[26] See especially p. 85, infrą

[27] Apoc. vi. 9.

[28] Let me add another example or two, as the point is important, and one on which arguments have been frequently founded. Luke vii. 15; “And the dead man sate up;” o nekrov anekaqisen Matt. ix. 33, “The dumb man spake;” o kwqov elalhse. “So, again, Matt. xi. 5, xv. 31, Luke vii. 22, &c: and, in the Old Testament, Exod. vii. 10, 1 Sam. xxvii. 3, &c. - Thus it seems quite needless to urge the frequent use of yucai for persons, by way of explanation.

[29] p. 70, Note. 588.

[30] Mr. Brown (Free Church Mag. for 1847, pp. 31, 32) in reply to these my parallels, - 1st expresses doubt of Christ having appeared enthroned in the vision. But what says Daniel in his corresponding vision? The Son of Man (Dan. vii. 13, 14) is specially noted as the visible holder of the kingdom. 2. He thinks that the word nekroi, dead, in Apoc. xx. 12 includes in itself the living too: just as in the saying “in Adam all die,” albeit that some are to be alive when Christ comes to judgment. But I cannot think this counter-parallel sufficient. The death derived from Adam is spiritual death, as well as bodily. And in the former character at least it passes to those who shall be alive at Christ’s coming, as well as the rest.

[31] The circumstance of Mr. Brown’s distinctly acknowledging the parallelism of Apoc. xi. 18 with Apoc. xx. 1-4 makes me wonder that he should take so much pains to make it appear that there were none but martyrs seen in the latter vision. For he admits that in the former all the saints are noted as participators in the martyrs’ triumph.

[32] Why, if this is to be, [viz. a resurrection of all the saints,] was the specification so limited as it here is? We must leave the difficulty; . . for we see no solution of it.” So the Brit. Qu. Reviewer, p. 184.

[33] See Apoc. xiii. 10. - In the vision too of the souls under the altar, slain by Pagan Rome, it had been said that their vindication would not be till after the slaying of other martyrs their brethren, i.e. those slain under Papal Rome; and consequently the vindication of the latter synchronous with theirs.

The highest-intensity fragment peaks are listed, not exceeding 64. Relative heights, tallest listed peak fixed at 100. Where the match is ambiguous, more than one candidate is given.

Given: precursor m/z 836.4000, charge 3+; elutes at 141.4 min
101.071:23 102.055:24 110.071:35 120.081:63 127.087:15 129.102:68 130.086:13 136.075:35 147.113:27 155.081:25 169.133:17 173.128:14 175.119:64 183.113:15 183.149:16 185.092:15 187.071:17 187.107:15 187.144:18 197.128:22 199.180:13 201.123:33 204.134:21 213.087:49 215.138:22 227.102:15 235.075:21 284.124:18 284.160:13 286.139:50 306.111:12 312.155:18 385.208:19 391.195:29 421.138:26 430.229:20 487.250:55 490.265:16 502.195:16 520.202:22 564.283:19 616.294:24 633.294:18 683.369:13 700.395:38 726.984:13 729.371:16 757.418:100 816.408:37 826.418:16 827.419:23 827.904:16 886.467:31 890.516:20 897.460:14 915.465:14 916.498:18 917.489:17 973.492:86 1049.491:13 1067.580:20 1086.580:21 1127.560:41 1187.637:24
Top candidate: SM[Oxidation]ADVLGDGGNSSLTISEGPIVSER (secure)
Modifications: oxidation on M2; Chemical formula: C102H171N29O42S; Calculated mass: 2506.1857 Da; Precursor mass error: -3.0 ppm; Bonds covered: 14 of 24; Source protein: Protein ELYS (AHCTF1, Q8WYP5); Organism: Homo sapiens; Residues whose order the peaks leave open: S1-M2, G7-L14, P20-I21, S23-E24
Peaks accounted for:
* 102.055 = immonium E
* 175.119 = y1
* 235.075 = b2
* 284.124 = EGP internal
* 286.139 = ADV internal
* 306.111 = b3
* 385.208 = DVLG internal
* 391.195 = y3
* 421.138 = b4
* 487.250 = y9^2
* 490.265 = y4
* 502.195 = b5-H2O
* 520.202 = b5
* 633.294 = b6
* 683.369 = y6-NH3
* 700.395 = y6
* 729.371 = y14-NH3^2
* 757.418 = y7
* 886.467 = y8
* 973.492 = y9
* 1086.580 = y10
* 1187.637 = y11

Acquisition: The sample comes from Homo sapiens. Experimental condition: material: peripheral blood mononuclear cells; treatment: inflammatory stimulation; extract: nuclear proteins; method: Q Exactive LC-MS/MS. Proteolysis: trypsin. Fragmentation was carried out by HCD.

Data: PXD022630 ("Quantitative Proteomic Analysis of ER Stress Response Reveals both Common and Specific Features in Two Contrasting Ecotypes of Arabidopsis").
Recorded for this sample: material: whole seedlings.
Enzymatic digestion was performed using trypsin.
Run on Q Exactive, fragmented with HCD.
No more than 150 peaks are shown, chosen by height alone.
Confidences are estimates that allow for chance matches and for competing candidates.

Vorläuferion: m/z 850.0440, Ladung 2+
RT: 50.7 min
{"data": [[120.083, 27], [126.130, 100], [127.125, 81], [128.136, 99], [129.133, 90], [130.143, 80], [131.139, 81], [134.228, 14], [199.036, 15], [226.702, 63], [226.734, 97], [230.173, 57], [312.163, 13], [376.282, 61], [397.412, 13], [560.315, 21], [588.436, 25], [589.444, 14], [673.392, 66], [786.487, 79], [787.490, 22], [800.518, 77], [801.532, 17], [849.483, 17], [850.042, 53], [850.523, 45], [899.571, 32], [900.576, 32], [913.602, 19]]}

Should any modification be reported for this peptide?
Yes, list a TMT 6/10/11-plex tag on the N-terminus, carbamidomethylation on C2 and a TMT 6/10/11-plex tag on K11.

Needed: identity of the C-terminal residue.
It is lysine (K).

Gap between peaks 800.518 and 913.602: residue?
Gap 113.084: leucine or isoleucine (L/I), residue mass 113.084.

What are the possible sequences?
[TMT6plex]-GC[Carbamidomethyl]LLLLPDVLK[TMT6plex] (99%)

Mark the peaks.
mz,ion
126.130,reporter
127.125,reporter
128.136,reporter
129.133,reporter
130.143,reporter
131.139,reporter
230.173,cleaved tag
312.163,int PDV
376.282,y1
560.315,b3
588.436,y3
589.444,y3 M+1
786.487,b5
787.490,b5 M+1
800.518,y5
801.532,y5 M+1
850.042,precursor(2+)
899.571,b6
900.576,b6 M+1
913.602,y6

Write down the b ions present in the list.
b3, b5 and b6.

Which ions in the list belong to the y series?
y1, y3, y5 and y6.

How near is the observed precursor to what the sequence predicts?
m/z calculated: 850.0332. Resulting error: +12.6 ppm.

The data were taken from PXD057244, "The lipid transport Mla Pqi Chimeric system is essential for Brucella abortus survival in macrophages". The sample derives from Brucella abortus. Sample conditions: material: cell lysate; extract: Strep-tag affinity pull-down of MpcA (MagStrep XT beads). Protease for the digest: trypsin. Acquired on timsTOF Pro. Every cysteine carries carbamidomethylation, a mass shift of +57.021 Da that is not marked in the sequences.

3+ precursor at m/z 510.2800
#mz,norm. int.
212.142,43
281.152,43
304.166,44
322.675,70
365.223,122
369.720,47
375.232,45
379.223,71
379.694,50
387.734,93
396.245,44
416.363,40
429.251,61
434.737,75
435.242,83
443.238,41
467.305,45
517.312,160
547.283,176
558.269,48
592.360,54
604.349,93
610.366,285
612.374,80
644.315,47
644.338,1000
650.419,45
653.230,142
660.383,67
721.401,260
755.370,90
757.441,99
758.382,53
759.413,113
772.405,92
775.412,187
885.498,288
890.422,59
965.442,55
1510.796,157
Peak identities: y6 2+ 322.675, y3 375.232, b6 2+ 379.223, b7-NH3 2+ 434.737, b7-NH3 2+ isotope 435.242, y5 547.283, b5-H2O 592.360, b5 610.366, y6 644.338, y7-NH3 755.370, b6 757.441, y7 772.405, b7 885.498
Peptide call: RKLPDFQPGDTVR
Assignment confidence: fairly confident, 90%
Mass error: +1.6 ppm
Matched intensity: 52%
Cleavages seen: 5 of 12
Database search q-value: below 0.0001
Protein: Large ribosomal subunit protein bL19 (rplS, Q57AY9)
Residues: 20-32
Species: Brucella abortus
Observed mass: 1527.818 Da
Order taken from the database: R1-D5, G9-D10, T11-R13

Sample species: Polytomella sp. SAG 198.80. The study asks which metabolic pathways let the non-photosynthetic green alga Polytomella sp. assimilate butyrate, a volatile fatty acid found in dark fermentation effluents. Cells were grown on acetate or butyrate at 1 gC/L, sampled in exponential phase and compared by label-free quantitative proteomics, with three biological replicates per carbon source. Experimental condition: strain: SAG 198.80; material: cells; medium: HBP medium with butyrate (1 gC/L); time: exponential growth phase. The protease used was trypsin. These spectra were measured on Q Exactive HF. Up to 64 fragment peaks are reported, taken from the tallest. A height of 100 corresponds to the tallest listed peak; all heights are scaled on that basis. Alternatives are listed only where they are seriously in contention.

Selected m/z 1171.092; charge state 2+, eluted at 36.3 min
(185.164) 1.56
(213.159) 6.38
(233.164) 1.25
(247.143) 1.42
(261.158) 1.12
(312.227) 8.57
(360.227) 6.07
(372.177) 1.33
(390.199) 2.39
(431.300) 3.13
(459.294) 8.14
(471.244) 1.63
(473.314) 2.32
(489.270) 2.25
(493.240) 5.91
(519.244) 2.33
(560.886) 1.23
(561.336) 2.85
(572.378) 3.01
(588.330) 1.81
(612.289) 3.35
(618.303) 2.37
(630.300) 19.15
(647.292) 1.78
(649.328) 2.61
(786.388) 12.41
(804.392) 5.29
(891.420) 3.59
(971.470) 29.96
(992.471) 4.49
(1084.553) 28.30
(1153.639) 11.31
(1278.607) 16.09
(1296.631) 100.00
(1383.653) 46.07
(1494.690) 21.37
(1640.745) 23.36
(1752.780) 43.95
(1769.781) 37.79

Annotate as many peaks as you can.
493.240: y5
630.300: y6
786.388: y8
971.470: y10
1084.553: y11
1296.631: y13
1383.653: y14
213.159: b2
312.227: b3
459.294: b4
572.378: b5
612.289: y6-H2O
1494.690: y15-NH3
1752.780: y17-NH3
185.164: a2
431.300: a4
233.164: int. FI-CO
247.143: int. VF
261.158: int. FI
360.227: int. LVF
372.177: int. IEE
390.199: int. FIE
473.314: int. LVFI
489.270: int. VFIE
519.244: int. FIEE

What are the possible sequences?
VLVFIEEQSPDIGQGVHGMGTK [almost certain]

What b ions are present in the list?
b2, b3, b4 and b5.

[34] It will already have been observed that the ancient Fathers supposed, as I do, that the pre-millennial resurrection would be one of all God’s saints, of both Old and New Testament dispensations. See p71. Note 592 suprą.

In further illustration of this being the view held by the early Fathers, let me add to my previous citations from Justin Martyr and Tertullian the following from Cyprian. “Vivere omnes dicit et reguare cum Christo: non tanłm qui occisi fuerint, sed et quique in fidei suę firmitate et Dei timore perstantes imaginem bestię non adoravorint, neque ad funesta ejus et sacrilega edicta consenserint.” And again; “Nec solos animadversos et interfectos divinę pollicitationis manent pręmia; sed etiam si ipsa passio fidelibus desit, fides tamen integra atque invicta perstitorit, . . ipse quoque ą Christo inter martyres honoratur.” Ad Fortunat. De Exhort. Mart. c. 12.

[35] acpiv au sfragiswmen touv doulouv tou qeou hmwn. Apoc. vii. 3.

[36] E.g. Matt. i. 25; Kai ouk eginwskin authn iwv ou eteke ton uion authv ton prwtotukun where, from the nature of the case, there must have past some time after the end of the ewv even supposing that the old Catholic view respecting the Virgin Mary, as still after Christ’s birth aei parqenov, is not to be insisted on.

So again Cyril, Catech. xv., argues from the till in 1 Cor. xv. 25, “He must reign till he hath put all things under his feet.”

[37] Luke xiv. 14.